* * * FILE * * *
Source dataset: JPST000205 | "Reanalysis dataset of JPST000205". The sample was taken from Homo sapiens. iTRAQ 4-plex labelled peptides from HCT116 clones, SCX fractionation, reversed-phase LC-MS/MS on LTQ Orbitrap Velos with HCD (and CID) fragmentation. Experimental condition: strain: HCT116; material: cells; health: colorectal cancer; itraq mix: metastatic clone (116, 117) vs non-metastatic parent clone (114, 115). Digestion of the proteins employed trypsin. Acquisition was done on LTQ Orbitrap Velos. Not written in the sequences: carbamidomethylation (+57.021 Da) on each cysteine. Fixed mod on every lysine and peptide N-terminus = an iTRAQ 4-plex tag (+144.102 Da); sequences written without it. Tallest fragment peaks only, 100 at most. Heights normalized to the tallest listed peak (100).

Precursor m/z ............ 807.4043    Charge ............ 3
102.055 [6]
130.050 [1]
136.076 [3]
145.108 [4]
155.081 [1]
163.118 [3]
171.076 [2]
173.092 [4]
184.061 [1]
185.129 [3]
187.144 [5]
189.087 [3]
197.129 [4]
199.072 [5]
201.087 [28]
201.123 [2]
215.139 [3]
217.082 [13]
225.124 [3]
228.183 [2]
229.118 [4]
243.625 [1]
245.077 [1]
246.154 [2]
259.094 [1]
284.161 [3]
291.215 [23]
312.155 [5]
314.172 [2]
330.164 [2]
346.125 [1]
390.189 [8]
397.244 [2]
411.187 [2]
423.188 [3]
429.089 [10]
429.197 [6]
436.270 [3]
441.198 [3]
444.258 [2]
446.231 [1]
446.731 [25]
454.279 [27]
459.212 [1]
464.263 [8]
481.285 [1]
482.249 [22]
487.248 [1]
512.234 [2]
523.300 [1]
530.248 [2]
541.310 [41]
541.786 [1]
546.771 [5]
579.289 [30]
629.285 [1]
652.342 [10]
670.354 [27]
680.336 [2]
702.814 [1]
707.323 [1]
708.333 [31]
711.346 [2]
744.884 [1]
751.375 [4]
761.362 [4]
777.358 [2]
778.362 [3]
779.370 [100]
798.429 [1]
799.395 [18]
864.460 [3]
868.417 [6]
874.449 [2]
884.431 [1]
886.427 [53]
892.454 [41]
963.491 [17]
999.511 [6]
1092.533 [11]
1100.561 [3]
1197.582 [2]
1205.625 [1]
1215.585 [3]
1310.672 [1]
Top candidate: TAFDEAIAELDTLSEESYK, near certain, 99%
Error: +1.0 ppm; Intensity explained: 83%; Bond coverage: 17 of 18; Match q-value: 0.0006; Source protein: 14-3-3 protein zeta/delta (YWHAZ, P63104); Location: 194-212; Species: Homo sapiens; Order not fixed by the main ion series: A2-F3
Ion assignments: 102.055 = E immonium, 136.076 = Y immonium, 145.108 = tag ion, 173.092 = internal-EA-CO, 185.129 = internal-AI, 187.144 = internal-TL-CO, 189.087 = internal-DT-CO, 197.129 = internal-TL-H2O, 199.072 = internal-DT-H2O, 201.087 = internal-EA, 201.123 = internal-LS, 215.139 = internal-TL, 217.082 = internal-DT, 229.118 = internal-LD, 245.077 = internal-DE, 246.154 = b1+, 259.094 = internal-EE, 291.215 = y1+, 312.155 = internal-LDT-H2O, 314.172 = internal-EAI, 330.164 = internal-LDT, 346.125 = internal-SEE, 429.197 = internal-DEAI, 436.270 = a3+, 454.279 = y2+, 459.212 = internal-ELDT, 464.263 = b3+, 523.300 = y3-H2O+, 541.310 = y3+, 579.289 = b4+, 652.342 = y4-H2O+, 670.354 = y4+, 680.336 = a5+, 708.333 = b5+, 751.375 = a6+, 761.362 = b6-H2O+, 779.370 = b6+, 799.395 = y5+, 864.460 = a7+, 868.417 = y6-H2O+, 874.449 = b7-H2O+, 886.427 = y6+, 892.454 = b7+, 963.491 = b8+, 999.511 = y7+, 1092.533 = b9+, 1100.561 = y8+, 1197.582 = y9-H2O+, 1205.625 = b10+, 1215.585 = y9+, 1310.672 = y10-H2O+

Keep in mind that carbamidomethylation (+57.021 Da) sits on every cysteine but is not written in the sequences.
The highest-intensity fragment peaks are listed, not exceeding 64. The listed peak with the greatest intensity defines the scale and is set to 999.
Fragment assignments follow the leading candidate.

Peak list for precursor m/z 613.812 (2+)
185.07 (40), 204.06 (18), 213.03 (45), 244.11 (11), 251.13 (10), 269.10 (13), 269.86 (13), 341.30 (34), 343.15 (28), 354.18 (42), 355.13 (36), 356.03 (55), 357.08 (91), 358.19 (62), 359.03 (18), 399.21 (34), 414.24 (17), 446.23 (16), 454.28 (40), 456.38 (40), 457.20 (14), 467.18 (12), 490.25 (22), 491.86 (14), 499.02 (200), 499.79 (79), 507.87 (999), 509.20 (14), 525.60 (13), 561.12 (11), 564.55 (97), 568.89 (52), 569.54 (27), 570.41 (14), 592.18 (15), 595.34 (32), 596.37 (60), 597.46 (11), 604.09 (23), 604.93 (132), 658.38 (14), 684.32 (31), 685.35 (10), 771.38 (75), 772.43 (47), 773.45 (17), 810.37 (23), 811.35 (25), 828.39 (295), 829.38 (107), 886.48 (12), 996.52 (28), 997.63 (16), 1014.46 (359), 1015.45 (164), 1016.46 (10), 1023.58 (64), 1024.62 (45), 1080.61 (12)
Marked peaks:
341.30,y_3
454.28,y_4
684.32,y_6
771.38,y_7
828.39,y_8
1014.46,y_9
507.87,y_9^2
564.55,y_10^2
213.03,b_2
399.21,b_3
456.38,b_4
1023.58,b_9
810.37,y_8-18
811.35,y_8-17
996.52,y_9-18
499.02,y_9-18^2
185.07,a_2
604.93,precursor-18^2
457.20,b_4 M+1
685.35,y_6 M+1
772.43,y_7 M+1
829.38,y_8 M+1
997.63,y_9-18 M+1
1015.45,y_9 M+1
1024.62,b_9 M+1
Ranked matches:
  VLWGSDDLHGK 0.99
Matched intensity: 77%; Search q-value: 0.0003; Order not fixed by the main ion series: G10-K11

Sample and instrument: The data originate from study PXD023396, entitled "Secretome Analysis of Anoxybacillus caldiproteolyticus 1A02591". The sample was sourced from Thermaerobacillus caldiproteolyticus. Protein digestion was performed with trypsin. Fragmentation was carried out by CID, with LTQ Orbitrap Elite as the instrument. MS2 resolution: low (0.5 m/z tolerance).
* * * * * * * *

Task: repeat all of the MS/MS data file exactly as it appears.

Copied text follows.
Source dataset: JPST000205 | "Reanalysis dataset of JPST000205". The sample was taken from Homo sapiens. iTRAQ 4-plex labelled peptides from HCT116 clones, SCX fractionation, reversed-phase LC-MS/MS on LTQ Orbitrap Velos with HCD (and CID) fragmentation. Experimental condition: strain: HCT116; material: cells; health: colorectal cancer; itraq mix: metastatic clone (116, 117) vs non-metastatic parent clone (114, 115). Digestion of the proteins employed trypsin. Acquisition was done on LTQ Orbitrap Velos. Not written in the sequences: carbamidomethylation (+57.021 Da) on each cysteine. Fixed mod on every lysine and peptide N-terminus = an iTRAQ 4-plex tag (+144.102 Da); sequences written without it. Tallest fragment peaks only, 100 at most. Heights normalized to the tallest listed peak (100).

Precursor m/z ............ 807.4043    Charge ............ 3
102.055 [6]
130.050 [1]
136.076 [3]
145.108 [4]
155.081 [1]
163.118 [3]
171.076 [2]
173.092 [4]
184.061 [1]
185.129 [3]
187.144 [5]
189.087 [3]
197.129 [4]
199.072 [5]
201.087 [28]
201.123 [2]
215.139 [3]
217.082 [13]
225.124 [3]
228.183 [2]
229.118 [4]
243.625 [1]
245.077 [1]
246.154 [2]
259.094 [1]
284.161 [3]
291.215 [23]
312.155 [5]
314.172 [2]
330.164 [2]
346.125 [1]
390.189 [8]
397.244 [2]
411.187 [2]
423.188 [3]
429.089 [10]
429.197 [6]
436.270 [3]
441.198 [3]
444.258 [2]
446.231 [1]
446.731 [25]
454.279 [27]
459.212 [1]
464.263 [8]
481.285 [1]
482.249 [22]
487.248 [1]
512.234 [2]
523.300 [1]
530.248 [2]
541.310 [41]
541.786 [1]
546.771 [5]
579.289 [30]
629.285 [1]
652.342 [10]
670.354 [27]
680.336 [2]
702.814 [1]
707.323 [1]
708.333 [31]
711.346 [2]
744.884 [1]
751.375 [4]
761.362 [4]
777.358 [2]
778.362 [3]
779.370 [100]
798.429 [1]
799.395 [18]
864.460 [3]
868.417 [6]
874.449 [2]
884.431 [1]
886.427 [53]
892.454 [41]
963.491 [17]
999.511 [6]
1092.533 [11]
1100.561 [3]
1197.582 [2]
1205.625 [1]
1215.585 [3]
1310.672 [1]
Top candidate: TAFDEAIAELDTLSEESYK, near certain, 99%
Error: +1.0 ppm; Intensity explained: 83%; Bond coverage: 17 of 18; Match q-value: 0.0006; Source protein: 14-3-3 protein zeta/delta (YWHAZ, P63104); Location: 194-212; Species: Homo sapiens; Order not fixed by the main ion series: A2-F3
Ion assignments: 102.055 = E immonium, 136.076 = Y immonium, 145.108 = tag ion, 173.092 = internal-EA-CO, 185.129 = internal-AI, 187.144 = internal-TL-CO, 189.087 = internal-DT-CO, 197.129 = internal-TL-H2O, 199.072 = internal-DT-H2O, 201.087 = internal-EA, 201.123 = internal-LS, 215.139 = internal-TL, 217.082 = internal-DT, 229.118 = internal-LD, 245.077 = internal-DE, 246.154 = b1+, 259.094 = internal-EE, 291.215 = y1+, 312.155 = internal-LDT-H2O, 314.172 = internal-EAI, 330.164 = internal-LDT, 346.125 = internal-SEE, 429.197 = internal-DEAI, 436.270 = a3+, 454.279 = y2+, 459.212 = internal-ELDT, 464.263 = b3+, 523.300 = y3-H2O+, 541.310 = y3+, 579.289 = b4+, 652.342 = y4-H2O+, 670.354 = y4+, 680.336 = a5+, 708.333 = b5+, 751.375 = a6+, 761.362 = b6-H2O+, 779.370 = b6+, 799.395 = y5+, 864.460 = a7+, 868.417 = y6-H2O+, 874.449 = b7-H2O+, 886.427 = y6+, 892.454 = b7+, 963.491 = b8+, 999.511 = y7+, 1092.533 = b9+, 1100.561 = y8+, 1197.582 = y9-H2O+, 1205.625 = b10+, 1215.585 = y9+, 1310.672 = y10-H2O+

Keep in mind that carbamidomethylation (+57.021 Da) sits on every cysteine but is not written in the sequences.
The highest-intensity fragment peaks are listed, not exceeding 64. The listed peak with the greatest intensity defines the scale and is set to 999.
Fragment assignments follow the leading candidate.

Peak list for precursor m/z 613.812 (2+)
185.07 (40), 204.06 (18), 213.03 (45), 244.11 (11), 251.13 (10), 269.10 (13), 269.86 (13), 341.30 (34), 343.15 (28), 354.18 (42), 355.13 (36), 356.03 (55), 357.08 (91), 358.19 (62), 359.03 (18), 399.21 (34), 414.24 (17), 446.23 (16), 454.28 (40), 456.38 (40), 457.20 (14), 467.18 (12), 490.25 (22), 491.86 (14), 499.02 (200), 499.79 (79), 507.87 (999), 509.20 (14), 525.60 (13), 561.12 (11), 564.55 (97), 568.89 (52), 569.54 (27), 570.41 (14), 592.18 (15), 595.34 (32), 596.37 (60), 597.46 (11), 604.09 (23), 604.93 (132), 658.38 (14), 684.32 (31), 685.35 (10), 771.38 (75), 772.43 (47), 773.45 (17), 810.37 (23), 811.35 (25), 828.39 (295), 829.38 (107), 886.48 (12), 996.52 (28), 997.63 (16), 1014.46 (359), 1015.45 (164), 1016.46 (10), 1023.58 (64), 1024.62 (45), 1080.61 (12)
Marked peaks:
341.30,y_3
454.28,y_4
684.32,y_6
771.38,y_7
828.39,y_8
1014.46,y_9
507.87,y_9^2
564.55,y_10^2
213.03,b_2
399.21,b_3
456.38,b_4
1023.58,b_9
810.37,y_8-18
811.35,y_8-17
996.52,y_9-18
499.02,y_9-18^2
185.07,a_2
604.93,precursor-18^2
457.20,b_4 M+1
685.35,y_6 M+1
772.43,y_7 M+1
829.38,y_8 M+1
997.63,y_9-18 M+1
1015.45,y_9 M+1
1024.62,b_9 M+1
Ranked matches:
  VLWGSDDLHGK 0.99
Matched intensity: 77%; Search q-value: 0.0003; Order not fixed by the main ion series: G10-K11

Sample and instrument: The data originate from study PXD023396, entitled "Secretome Analysis of Anoxybacillus caldiproteolyticus 1A02591". The sample was sourced from Thermaerobacillus caldiproteolyticus. Protein digestion was performed with trypsin. Fragmentation was carried out by CID, with LTQ Orbitrap Elite as the instrument. MS2 resolution: low (0.5 m/z tolerance).